Israeli election winnersseek majority coalition

If the Labor party refuses to join the coalition, Sharon will likely invite the Shinui party.

Elizabeth Dunbar

After winning parliamentary elections Tuesday, Israeli Prime Minister Ariel Sharon’s Likud party must form a new majority coalition after its previous coalition dissolved in November.

Many – including some University students and faculty – say Sharon might be forced to join with the Israeli right wing. That union could cause more political uncertainty in Israel, especially regarding its relations with Palestinians.

“He may not be happy with the kinds of right-wing people he would have to bring in,” political science professor Martin Sampson said of Sharon.

Sharon’s Likud party garnered 37 of the 120 seats in the Knesset, an 18-seat increase. The Knesset is Israel’s

parliament. The Labor party, which left Sharon’s coalition and forced the early elections, lost six seats. A Labor party leader said the party will not join the Likud to form a coalition.

“The question that remains is whether the Likud will sever its ties with the right wing, and I don’t think it will,” said Samir Nassar, a Palestinian and member of Students for Justice in Palestine.

Omri Fine, a Friends of Israel member, said he hopes the Labor party will reconsider joining the coalition.

“(Sharon) will have to form a more right-wing coalition,” Fine said. “I think it signals to Palestinians that Israel is not willing to give up anything.”

If Labor refuses to join the coalition, Sharon will likely approach the Shinui party – a fiscally conservative and socially liberal party that came in third with 15 seats. If Sharon is able to form a coalition with Shinui, he will still need the support of other parties to make up the 61 seats needed for a majority in the Knesset.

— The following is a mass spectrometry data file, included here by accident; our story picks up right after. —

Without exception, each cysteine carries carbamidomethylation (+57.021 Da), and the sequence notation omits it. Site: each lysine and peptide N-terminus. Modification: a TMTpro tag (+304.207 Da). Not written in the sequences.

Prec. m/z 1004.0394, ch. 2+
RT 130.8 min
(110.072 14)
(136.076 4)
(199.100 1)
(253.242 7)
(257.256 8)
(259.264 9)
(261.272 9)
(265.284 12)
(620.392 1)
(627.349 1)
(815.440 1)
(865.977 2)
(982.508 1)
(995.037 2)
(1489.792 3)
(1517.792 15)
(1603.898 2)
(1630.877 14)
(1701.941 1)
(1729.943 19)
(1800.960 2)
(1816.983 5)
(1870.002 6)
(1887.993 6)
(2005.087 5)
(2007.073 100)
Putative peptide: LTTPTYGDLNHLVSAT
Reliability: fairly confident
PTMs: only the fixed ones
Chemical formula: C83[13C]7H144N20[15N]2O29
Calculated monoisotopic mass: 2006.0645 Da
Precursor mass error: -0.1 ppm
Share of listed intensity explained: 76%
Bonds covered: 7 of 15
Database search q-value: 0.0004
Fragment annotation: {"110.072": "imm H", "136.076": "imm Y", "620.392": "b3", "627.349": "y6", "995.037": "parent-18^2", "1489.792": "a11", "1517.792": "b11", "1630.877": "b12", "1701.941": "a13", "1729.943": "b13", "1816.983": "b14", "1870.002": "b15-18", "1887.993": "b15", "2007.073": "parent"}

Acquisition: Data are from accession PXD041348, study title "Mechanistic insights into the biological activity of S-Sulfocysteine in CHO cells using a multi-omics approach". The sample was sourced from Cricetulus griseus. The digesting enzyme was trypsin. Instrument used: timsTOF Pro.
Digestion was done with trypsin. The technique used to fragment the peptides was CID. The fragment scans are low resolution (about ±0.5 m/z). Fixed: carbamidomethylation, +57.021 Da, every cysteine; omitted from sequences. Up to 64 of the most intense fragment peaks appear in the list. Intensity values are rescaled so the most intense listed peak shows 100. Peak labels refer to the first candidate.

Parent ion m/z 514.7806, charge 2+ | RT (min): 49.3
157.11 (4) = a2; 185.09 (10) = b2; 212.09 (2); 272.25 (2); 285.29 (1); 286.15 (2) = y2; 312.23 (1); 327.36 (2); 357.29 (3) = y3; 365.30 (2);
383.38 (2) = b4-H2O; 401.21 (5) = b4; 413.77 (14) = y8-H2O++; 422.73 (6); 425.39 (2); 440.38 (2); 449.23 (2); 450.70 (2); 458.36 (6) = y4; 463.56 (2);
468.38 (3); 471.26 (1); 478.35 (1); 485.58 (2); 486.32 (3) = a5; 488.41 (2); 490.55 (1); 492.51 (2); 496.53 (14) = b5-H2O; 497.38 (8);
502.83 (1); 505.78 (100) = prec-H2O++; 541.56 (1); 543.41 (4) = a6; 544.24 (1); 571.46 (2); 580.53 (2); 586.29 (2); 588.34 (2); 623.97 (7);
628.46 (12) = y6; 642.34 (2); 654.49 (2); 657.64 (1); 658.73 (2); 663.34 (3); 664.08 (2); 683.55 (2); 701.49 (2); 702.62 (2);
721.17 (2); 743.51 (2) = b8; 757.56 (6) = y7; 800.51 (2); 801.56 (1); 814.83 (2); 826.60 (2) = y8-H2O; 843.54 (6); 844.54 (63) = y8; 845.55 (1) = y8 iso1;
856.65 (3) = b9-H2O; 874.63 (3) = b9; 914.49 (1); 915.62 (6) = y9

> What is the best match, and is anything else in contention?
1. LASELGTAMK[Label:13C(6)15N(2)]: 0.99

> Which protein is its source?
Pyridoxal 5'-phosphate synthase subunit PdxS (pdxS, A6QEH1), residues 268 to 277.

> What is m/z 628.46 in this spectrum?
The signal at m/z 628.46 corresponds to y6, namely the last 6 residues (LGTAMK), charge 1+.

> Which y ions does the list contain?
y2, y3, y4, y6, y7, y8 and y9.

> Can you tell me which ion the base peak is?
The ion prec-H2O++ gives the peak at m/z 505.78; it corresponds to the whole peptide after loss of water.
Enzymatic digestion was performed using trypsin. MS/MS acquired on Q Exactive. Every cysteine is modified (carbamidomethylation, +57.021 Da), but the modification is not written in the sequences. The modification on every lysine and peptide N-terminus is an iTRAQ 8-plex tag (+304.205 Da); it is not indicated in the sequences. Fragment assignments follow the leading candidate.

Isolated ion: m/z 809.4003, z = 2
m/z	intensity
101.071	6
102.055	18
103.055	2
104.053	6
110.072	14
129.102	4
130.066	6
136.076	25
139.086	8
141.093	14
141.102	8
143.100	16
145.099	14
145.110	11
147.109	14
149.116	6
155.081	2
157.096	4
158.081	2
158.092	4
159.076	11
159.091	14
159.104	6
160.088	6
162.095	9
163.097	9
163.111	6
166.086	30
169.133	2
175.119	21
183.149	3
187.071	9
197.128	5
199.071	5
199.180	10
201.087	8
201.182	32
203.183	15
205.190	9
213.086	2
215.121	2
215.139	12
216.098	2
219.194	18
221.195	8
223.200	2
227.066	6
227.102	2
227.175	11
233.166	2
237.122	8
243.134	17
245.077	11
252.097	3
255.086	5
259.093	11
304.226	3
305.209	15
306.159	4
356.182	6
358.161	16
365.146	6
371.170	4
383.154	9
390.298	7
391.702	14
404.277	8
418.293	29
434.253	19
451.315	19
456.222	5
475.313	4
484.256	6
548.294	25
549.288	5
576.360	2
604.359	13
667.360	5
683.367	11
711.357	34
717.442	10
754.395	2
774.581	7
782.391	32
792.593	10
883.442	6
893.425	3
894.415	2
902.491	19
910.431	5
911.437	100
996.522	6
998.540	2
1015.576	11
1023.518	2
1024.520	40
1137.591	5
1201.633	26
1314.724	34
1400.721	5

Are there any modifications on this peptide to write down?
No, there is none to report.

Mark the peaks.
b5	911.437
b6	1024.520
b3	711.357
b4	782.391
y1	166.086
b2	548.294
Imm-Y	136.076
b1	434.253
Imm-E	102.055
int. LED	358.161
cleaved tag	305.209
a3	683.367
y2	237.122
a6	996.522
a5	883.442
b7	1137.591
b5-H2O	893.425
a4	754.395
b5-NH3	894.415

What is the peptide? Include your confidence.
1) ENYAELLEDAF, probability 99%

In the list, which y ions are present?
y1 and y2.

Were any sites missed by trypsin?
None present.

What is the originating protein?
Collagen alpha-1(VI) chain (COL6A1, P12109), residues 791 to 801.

“There’s a lot of fluidity here,” Sampson said, explaining the political uncertainty. “Fluidity means any of a number of paths could be taken in the next year.”

Sampson said the political uncertainty, especially in terms of the Palestinian situation, is caused by the fact that both Israel and the Palestinians lack unified leadership.

“On neither side do you find extraordinary support for the leadership,” he said.

Nassar said the elections do not matter as long as the Israeli army continues to occupy the West Bank and Gaza.

“Nothing changes,” he said, adding that the Palestinians’ goal should be to continue putting economic pressure on the Israeli government.

“If we keep the pressure up as Palestinians, I think we will see successive Israeli governments fail in a short period of time,” Nassar said.

As the United States moves closer to war with Iraq, Sampson and Fine said there are still questions about what role Israel will play.

“I think most of the answer to that is in the hands of the United States,” Sampson said.

Internal security policy and a potential peace process, Fine said, will also hinge on the United States.

“Whatever happens politically,” Fine said, “we know that the U.S. is the one that will dictate how the peace process will go.”

-The Associated Press contributed to this report.
Elizabeth Dunbar covers international affairs and welcomes comments at [email protected]